Growing vegetables in your garden is good for you and can be done in a single pot on your patio or on a larger scale depending upon the space and time you have available. Good planning and preparation will reduce the workload in your garden. For example, if you install a drip system or soaker hose that can accommodate all of your beds, you will never have to drag an irrigation hose around. If you apply a heavy layer of coarse mulch between the beds, your weeding will be minimal. If you build raised beds, your garden will be more organized and less likely to degrade to weeds.
Start by choosing the best spot for a garden, preferably in a location that is easily accessible from your home. Make sure the site receives 6 to 8 hours of full sun per day. Avoid planting where shade from trees or buildings limits light for part of the day because it will decrease yield and increase disease problems in many plants. If shade is a problem, plant leafy crops in those areas and save the full sun areas for crops that bear fruit (tomato, peppers, squash, etc).
Select a level area with well-drained soil. Soil can be amended with compost or other organic matter to improve soil water relations. A water source near the garden is important.
The size of your garden depends on available space, the time that you have to garden and the food needs of your family. Generally, a packet of seeds will fill a 15-foot row for many crops.
Small gardens: When planning a garden 15 x 15 feet or smaller, the goal is to produce the most possible in a small space. Be clear about the needs of your family relative to specific vegetables and avoid the temptation to grow crops that need lots of room such as corn, melons and pumpkins. List the crops to be grown, specific spacing between plants, trellising needs, planting and approximate harvest dates, and bed widths.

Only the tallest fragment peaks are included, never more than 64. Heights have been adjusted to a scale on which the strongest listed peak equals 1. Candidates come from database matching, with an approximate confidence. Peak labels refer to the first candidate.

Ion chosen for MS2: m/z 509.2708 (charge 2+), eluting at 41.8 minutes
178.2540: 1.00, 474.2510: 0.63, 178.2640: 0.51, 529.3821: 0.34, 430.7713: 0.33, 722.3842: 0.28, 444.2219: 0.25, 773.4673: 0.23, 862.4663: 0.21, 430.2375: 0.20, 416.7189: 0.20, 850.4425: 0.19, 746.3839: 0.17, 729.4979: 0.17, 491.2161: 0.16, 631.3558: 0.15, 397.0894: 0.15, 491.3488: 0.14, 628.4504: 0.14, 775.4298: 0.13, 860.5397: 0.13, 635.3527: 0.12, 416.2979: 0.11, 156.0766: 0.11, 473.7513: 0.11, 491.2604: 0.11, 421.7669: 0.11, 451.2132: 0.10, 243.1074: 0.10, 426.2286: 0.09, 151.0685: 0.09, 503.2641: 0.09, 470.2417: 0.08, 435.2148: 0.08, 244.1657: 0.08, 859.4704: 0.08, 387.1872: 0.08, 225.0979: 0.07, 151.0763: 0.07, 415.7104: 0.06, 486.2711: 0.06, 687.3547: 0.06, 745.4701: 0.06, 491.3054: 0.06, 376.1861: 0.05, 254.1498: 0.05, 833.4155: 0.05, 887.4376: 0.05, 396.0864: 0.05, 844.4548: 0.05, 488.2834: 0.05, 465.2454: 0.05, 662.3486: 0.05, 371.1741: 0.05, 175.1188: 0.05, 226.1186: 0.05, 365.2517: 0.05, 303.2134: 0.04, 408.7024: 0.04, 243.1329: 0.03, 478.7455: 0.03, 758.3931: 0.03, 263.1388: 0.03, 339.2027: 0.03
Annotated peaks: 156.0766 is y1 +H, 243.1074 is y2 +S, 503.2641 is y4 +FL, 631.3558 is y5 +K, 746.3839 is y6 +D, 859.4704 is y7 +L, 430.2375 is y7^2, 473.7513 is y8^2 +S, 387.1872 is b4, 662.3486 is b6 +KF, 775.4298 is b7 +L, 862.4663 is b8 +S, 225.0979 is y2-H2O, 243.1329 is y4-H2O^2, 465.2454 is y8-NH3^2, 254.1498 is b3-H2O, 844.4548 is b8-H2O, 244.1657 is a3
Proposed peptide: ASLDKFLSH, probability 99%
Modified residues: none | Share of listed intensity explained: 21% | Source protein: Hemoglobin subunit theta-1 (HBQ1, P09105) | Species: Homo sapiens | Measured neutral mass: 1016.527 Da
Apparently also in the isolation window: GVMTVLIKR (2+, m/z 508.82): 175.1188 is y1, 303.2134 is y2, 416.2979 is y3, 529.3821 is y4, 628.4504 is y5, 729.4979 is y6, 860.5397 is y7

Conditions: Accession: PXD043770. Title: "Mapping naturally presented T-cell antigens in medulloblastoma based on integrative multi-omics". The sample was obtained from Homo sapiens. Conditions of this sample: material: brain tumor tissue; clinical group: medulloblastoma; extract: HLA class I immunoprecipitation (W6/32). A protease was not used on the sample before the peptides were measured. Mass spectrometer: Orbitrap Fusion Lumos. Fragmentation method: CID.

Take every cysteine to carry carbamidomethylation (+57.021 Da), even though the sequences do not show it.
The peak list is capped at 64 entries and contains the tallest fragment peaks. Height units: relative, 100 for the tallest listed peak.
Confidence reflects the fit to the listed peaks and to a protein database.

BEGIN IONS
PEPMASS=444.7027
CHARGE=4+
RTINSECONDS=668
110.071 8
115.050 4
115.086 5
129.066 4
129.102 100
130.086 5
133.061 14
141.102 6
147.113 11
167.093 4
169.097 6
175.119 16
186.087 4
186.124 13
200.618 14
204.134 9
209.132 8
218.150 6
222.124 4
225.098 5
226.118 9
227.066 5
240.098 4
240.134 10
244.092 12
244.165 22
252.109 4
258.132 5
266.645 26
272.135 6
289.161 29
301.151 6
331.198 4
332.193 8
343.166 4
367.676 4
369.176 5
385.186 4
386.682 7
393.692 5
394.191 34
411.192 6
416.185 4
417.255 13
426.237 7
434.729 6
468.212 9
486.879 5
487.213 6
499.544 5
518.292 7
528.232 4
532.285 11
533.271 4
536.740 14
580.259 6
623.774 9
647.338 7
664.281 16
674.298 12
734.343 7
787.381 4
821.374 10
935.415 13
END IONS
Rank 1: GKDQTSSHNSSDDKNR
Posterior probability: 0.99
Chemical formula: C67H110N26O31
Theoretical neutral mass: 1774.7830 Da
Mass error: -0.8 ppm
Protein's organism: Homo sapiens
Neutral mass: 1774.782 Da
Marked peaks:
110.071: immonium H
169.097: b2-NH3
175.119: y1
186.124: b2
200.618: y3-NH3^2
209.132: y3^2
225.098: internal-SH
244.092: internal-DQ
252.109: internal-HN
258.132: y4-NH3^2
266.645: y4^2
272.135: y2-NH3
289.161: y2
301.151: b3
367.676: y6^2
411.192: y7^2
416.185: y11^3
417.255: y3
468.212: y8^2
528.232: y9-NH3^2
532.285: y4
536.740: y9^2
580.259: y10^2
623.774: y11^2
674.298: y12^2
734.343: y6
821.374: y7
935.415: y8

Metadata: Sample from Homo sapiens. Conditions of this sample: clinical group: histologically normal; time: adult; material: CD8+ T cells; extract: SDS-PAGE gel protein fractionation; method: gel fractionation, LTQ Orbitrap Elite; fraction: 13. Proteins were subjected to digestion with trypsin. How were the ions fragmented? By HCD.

Medium gardens: A medium size garden 25 x 30 feet can include corn and melons as well as small space plants in larger quantity or sequential plantings of the same crop for a longer season of production.
Large gardens: A large garden can include all of the above as well as room for planting crops such as sweet potatoes, perennial crops such as artichokes and asparagus and multiple varieties of melons, pumpkins and winter squash.
When and what to plant: California has a unique vegetable growing climate and we can grow many different types of vegetable crops throughout the year. Crops are classified as warm season or cool season crops. It is important to plant each crop at the right time of year for easy growth, successful plant development, and optimum yield.
Cool season crops grow best and produce the best quality when the average temperatures are 55 to 75 degrees Fahrenheit. They are usually tolerant of slight frosts. Plants in this group include root crops such as: beets, carrots, parsnip, radish and turnips; stems such as asparagus and white potato; leafy crops such as cabbage, celery, lettuce, onion, and spinach and plants whose immature flower parts we eat, such as broccoli, cauliflower, and globe artichokes.
Warm season veggies grow best when the days are long and hot between 65 and 95 degrees F. These include crops with mature fruit such as tomatoes, cantaloupe, winter squash and watermelon or immature fruit such as corn, squash, and snap beans.
There are many resources to help you plan the perfect garden for your home and family. Download more information and our local vegetable planting guide from ucanr.edu/sites/UC_Master_Gardeners/Local_Gardening_Articles_-_Info/Vegetable_Gardening.
Find out when to seed and transplant both cool and warm season crops and their approximate harvest periods.
The number one rule of vegetable gardening is to plant only as large a garden as you can easily maintain. That said, consider including an extra row to share with your neighborhood, church, or local food bank.
The Master Gardeners will be live to answer your questions on Saturday, March 12, 10 a.m. to 2 p.m. at Luis Nursery in Visalia. You can also contact them at 559-684-3325, or visit their web site at ucanr.edu/sites/UC_Master_Gardeners.